Our resident Clinical Psychologist, Dr Zara Rahemtulla, has some advice on how to support our kids during Covid-19.
As we approach mid-way of the Easter holidays I thought it might be a good time to share some of what I have been noticing since my last blog post.
It seems like the novelty of Joe Wicks’ online exercise class is starting to wear off. The enthusiasm we had for conjuring up fun and creative activities for our children is starting to wane. And we are starting to notice that our children are not as interested in them as they were a few weeks ago…
What do we think is going on, as we are now in week three of official lock down? As wonderful as the huge selection of online classes, social media apps and online chat functions are, there is something about physical contact that I think we are all beginning to yearn for.
Humans are not meant to live in isolation. We start to become ‘skin hungry’ as we crave physical connection with others.We need physical, non-virtual relationships to keep us both physically and mentally well. This is because the experience of being in the presence of another, where our senses can be ignited and physical touch can be involved, actually produces feel good hormones in our brains. These feel good hormones (called serotonin and oxytocin) can then protect us from feelings of anxiety and depression, which in turn keeps us physically well too.
Indeed, research shows us that social isolation and loneliness are major risk factors for poor physical health. It leads to lowered immune system functioning and in fact, lonely people have a 50% increased risk of early death – this risk exceeds the risks associated with obesity!
However, I must stress that I am absolutely not saying that we shouldn’t be using our online platforms and digital world to support us in our current situations! I want to reiterate that I think online support systems are brilliant and they should be continued to be used, but I wanted to help us understand why some people might not be finding these platforms as fulfilling as they were a few weeks ago (and let’s be honest, why Happity – and MummyLinks previously – always focused on in-person meet ups and classes!)
Another important take away message that I want to give this week is that boredom will set in. For both ourselves and our little ones at different points throughout our days/weeks/hours. This is inevitable despite the plethora of Instagram ideas, creative resources and online inspirations that are being helpfully offered to us. We simply cannot set up every day to be full of amazing treasure hunts, fairies and unicorns and beautiful baking delights.
So is the problem that we create an expectation for ourselves and our children that our days will be full of excitement, magic and joy? What if we were to be honest with our children and turn around and say, “it’s normal that some days we are going to feel bored together”/”it’s disappointing that you can’t see your friends today”. Or simply, “today feels like a tough day doesn’t it?”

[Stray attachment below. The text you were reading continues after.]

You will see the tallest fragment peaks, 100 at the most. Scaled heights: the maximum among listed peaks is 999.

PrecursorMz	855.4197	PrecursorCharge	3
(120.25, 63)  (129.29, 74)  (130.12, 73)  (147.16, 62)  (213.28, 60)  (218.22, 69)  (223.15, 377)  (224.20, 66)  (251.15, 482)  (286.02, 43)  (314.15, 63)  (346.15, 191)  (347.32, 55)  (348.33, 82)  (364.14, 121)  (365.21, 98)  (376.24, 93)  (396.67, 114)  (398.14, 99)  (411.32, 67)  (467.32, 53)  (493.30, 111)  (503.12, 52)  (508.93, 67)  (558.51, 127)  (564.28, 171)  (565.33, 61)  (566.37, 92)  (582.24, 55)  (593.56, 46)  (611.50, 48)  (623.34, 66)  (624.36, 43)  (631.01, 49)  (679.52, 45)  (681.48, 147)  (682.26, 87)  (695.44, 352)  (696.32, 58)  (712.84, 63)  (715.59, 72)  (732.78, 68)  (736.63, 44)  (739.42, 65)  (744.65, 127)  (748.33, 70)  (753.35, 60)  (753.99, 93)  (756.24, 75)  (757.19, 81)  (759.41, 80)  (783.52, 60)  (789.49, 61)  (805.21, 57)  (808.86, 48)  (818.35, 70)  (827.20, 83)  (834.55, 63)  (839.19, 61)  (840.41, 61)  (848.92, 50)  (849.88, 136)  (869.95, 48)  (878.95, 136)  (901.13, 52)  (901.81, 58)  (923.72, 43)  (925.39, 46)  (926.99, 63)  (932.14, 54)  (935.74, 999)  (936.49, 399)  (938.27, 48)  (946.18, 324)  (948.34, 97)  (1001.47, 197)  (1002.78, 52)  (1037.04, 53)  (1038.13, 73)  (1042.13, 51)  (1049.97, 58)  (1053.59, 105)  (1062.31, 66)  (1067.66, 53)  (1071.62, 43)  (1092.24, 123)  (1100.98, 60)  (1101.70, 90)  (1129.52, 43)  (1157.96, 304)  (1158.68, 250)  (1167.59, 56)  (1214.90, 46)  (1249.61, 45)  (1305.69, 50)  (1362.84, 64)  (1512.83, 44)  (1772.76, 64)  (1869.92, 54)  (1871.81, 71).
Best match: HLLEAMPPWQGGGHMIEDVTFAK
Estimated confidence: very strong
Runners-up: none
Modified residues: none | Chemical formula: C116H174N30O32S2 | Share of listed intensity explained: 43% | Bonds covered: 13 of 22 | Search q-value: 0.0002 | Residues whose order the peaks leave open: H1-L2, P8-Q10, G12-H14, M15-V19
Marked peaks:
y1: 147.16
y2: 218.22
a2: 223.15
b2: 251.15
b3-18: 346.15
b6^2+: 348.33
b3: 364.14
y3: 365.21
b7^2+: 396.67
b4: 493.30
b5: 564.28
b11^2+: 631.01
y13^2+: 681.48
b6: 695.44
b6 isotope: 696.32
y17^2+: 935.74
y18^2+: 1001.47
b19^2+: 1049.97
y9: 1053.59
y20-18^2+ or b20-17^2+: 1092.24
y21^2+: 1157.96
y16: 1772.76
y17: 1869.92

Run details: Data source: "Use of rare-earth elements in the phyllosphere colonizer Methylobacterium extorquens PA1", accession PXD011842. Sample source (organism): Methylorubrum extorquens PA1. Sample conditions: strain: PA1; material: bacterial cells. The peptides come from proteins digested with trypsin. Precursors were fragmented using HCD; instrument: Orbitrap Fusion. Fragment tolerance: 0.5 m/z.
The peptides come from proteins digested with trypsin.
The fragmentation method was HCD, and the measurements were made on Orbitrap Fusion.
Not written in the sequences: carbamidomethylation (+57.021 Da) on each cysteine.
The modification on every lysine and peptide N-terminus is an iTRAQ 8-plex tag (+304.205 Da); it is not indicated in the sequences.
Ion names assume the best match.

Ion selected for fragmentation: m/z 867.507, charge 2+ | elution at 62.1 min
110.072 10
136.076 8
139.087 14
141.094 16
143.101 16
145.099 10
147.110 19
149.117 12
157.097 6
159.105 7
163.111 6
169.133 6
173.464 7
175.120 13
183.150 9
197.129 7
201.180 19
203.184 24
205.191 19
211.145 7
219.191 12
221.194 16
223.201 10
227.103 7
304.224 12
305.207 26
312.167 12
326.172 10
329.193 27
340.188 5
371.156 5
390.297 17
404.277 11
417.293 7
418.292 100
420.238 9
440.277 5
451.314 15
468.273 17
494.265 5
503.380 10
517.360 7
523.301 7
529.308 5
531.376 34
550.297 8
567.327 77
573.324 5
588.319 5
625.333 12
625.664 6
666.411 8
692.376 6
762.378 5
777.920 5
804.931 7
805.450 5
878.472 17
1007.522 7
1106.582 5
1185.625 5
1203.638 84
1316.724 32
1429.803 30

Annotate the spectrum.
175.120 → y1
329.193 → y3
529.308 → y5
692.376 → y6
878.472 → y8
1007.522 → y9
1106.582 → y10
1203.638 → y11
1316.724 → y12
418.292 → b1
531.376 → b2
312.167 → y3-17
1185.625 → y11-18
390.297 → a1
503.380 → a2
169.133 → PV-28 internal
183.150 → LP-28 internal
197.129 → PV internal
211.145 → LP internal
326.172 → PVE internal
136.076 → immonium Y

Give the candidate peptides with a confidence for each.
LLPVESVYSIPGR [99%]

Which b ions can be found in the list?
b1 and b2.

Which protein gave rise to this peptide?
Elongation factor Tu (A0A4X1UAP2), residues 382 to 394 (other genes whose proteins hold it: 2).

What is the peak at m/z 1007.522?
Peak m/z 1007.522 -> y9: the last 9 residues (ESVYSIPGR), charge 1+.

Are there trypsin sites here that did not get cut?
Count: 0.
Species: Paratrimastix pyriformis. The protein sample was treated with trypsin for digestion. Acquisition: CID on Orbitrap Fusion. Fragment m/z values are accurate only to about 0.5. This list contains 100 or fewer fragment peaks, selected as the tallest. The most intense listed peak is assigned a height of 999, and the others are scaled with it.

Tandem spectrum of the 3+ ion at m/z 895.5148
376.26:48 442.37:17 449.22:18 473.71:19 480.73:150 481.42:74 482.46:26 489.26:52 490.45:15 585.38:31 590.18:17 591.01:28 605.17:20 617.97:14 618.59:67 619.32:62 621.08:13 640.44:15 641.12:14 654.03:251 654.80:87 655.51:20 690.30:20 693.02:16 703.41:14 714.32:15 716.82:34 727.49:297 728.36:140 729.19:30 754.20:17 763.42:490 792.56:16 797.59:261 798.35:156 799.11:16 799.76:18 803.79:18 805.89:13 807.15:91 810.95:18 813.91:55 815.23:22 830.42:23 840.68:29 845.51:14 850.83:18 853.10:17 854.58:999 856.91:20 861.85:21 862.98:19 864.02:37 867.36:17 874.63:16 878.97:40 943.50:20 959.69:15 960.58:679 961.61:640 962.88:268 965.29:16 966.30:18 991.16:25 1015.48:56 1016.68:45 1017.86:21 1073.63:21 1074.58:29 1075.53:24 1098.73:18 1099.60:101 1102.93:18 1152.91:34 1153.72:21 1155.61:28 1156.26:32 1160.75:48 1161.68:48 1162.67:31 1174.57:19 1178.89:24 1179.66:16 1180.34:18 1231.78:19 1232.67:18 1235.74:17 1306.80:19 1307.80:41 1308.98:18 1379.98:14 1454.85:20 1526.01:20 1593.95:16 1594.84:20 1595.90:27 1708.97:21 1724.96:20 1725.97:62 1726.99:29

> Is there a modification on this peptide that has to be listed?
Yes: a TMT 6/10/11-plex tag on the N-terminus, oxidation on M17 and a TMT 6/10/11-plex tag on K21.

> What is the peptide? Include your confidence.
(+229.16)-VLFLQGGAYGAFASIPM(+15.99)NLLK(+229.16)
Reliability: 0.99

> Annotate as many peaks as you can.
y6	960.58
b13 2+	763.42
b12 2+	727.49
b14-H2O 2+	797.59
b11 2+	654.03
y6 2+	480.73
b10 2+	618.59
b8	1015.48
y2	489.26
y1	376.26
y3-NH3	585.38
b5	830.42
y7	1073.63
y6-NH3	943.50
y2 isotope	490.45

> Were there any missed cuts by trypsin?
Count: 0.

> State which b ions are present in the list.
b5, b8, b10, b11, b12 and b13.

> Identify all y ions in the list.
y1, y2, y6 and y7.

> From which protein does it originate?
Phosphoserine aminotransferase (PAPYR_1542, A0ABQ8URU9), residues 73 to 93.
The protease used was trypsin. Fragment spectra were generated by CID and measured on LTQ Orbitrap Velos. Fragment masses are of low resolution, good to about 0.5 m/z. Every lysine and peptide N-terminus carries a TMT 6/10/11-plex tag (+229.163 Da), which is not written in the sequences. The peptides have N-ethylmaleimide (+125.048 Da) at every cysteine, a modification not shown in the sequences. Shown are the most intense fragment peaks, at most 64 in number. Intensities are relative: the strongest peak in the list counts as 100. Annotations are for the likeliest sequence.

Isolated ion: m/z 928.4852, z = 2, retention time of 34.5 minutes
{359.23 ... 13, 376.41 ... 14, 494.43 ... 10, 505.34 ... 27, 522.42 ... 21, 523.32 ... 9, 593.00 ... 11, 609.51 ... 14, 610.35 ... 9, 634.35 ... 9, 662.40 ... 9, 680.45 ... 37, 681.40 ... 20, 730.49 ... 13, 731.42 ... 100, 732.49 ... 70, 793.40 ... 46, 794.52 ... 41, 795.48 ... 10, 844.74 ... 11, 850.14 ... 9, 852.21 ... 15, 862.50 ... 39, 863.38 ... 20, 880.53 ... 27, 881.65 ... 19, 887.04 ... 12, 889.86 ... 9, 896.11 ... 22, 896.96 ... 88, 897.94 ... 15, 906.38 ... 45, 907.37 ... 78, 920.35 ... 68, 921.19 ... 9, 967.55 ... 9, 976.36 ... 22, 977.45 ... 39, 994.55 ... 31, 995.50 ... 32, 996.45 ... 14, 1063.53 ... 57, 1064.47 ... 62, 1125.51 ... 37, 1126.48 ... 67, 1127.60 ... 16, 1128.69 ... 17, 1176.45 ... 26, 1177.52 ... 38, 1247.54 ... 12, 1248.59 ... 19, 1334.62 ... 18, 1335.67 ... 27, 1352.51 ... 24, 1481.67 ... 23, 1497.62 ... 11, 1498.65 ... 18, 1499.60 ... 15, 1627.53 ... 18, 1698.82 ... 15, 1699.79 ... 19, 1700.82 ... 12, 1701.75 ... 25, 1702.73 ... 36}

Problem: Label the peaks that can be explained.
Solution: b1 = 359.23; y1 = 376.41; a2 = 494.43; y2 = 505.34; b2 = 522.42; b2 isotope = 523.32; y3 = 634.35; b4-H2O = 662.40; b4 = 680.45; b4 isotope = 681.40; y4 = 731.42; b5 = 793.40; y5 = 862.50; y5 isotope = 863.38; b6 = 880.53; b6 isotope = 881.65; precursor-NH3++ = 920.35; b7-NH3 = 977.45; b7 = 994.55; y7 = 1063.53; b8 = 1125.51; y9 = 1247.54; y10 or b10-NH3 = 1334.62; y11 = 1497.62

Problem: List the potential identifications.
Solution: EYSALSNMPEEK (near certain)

Because feeling bored, frustrated and in limbo are real feelings that both our children and we will be feeling at the moment. To be able to acknowledge these feelings and let our children know that they can experience them too, and not feel overwhelmed by them, is going to be key for their emotional development (and your sanity over these coming weeks!)
As our children grow, they will be faced with many life situations and challenging circumstances that they will need to navigate. Of course, we hope they never have to endure something like Covid-19 again, but there will certainly be other scenarios where life won’t do what they expect and they will feel disappointed, frustrated, confused or annoyed at times. Getting told off by their teacher, losing a pet, feeling unsure about their subject choices, not getting the job they wanted – these are all examples of when they may experience uncomfortable or difficult feelings that they will need to manage and tolerate.
So what if we could help them out with this now, giving them a head start for their future? If we can help our children to understand that these feelings are expected and normal now, we will be putting them in good stead for the rest of their evolving and ever-changing lives.
As we all enter this Easter weekend in ways we would never expect, have a ‘go’ at lowering your child’s and your own expectations. You might be pleasantly surprised!
If you would like more help with regards to supporting anxious children we will be hosting a live webinar by parenting expert and acclaimed author Alicia Drummond on Thursday 16 April at 7:30pm. You can find more info, and book here.
Dr Zara Rahemtulla Clinical Psychologist – Specialist in parent-child mental health